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Port Arthur Revisited

Richard Connaughton on the need to re-evaluate an over-looked conflict of the early 20th century.

Japanese print displaying the destruction of a Russian ship.

There are few wars so thoroughly documented, but about which so little is known, as the 1904-05 Russo-Japanese War. It was far more important than is commonly imagined, prefiguring much of the military history of the twentieth century. Yet awareness is slowly growing of the context of this war, which took place at a time of international political change and at a moment when the nature of war was undergoing fundamental revolution. The forthcoming centenary of this conflict will bring new analysis, not least because of China's changing attitude to the war, which took place during her 'period of humiliation'

In 1988, when I first wrote a history of the war, the doors into Manchuria were still closed. A recent change of attitude within the Chinese government, however, has stimulated a desire to learn of this period of embarrassment that was ignored for so long. I have had the opportunity to visit the region, and being there matters.

When walking over these battlefields, the imagination runs riot envisaging the unremitting slaughter among the Russians and Japanese in battles which presaged the nature of the First World War. There was a mass of Western military observers and a large press corps which witnessed the effects and influence of logistics, pounding artillery, trench networks, mining, barbed wire and machine guns. Tragically, though, almost no lessons were learned. This was partly due to ignorance and partly down to a desire to preserve traditional interests – the cavalry, for example, was shown to be largely redundant. None of these Western observers, watching the incompetence of the Russians and the fanaticism of the Japanese, could relate what they saw to their own conflict scenarios. Arguably, the Russo-Japanese War had a greater impact upon the Second rather than the First World War.

It was a war fought by Russia and Japan for the domination of Korea and Manchuria, territory clearly owned by neither of the combatant states. Tsar Nicholas II did not want war with Japan. But some within his inner circle had commercial interests in the region and persuaded him that Japan would not dare take on Russia; if they did, a short victorious war would unite the nation and stem the rumbles of discontent.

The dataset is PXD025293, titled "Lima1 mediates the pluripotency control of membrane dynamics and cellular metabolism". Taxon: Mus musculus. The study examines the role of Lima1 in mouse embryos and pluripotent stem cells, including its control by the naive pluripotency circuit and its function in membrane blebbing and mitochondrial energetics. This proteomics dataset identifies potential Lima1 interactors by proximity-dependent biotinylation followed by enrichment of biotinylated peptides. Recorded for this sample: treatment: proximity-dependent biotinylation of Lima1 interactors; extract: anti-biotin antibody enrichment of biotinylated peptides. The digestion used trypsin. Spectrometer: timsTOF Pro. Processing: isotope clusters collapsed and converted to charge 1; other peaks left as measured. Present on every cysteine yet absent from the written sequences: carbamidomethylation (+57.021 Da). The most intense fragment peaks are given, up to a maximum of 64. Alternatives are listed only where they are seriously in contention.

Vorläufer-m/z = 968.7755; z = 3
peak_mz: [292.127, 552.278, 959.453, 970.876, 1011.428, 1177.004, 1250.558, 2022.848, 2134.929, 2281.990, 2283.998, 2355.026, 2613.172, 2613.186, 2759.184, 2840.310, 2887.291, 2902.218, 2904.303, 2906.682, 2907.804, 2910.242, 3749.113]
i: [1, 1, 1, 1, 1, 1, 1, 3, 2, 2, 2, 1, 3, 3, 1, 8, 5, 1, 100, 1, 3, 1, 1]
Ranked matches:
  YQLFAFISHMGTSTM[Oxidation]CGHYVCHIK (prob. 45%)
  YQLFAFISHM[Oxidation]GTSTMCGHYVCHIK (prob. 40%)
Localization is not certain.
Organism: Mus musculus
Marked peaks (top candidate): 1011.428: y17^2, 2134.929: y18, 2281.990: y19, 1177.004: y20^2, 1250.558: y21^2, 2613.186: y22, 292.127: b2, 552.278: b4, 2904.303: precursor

During the pre-war negotiations, the Russians stonewalled, refusing to take Japan seriously. The Japanese response during the night February 8th–9th, 1904, was to launch simultaneous attacks on the Russian fleet at Port Arthur (Lushun) and Chemulpo, the port of Seoul, Korea. As the war ended in 1905, the young Douglas MacArthur came here as aide-de-camp to his father General Arthur MacArthur, who had been sent by his government to measure the strength of the Japanese army and its methods in warfare. Under its better-known modern name of Inchon, Chemulpo was to be the site of Douglas MacArthur’s landing in the Korean War in September 1950. Meanwhile, on February 10th, 1904, Japan declared war on Russia.

Russia went on to lose every naval and ground battle she contested. It was  Theodore Roosevelt who stepped in as peace-broker and, during August and September 1905, held the peace conference in Portsmouth, New Hampshire. As early as January 1905, Roosevelt had written that if Japan ‘tries to gain from her victory in the Russo-Japanese War more than she ought to have, she will array against her all the great powers, and however determined she may be she cannot successfully face an allied world.’ The Tsar refused to pay any indemnity and Japan, already finding difficulty paying high rates of interest on her war loans, was persuaded to concede. So, having in effect won the war, Japan emerged with the Russian lease on the Liaotung Peninsula and just half of frozen Sakhalin island to show for her troubles. The New York Times expressed incredulity:  ‘A nation hopelessly beaten in every battle of the war, one army captured and the other overwhelmingly routed, with a navy swept from the seas, dictated her own terms to the victory’.

Japan erupted in protest, turning her fury upon the United States and the President for denying her her just reward. In letting Russia off the hook, the Portsmouth Conference set in train the suspicion and fatal rivalry between Japan and the United States in the Pacific that culminated in the attack on Pearl Harbor. Indeed, the carrier Akagi which led the attack on Hawaii in 1941 flew the same battle flag as was flown on Admiral Togo’s flagship Mikasa at the time of the pre-emptive strike on the Russian fleet at Port Arthur in 1904.

The battlefields of Manchuria have all been affected by a century of development and population growth. The exception is Port Arthur, which as a battlefield is complete to a degree that Sevastopol, for example, is not. Fort Sungshu and Golden Hill remain out of bounds but over 95 per cent of the Port Arthur battlefield is theoretically accessible.

Individual visits may not be simple to arrange, but it would not be impracticable to run a guided tour of this immensely significant battlefield still awaiting proper discovery. It is almost certain that by 2004, if not before, the Chinese authorities will be prepared to receive group visits from the West. To stand today upon 203 Metre Hill, looking around and through the harbour entrance into that open, fateful sea, generates the images of terrible conflict a hundred years past.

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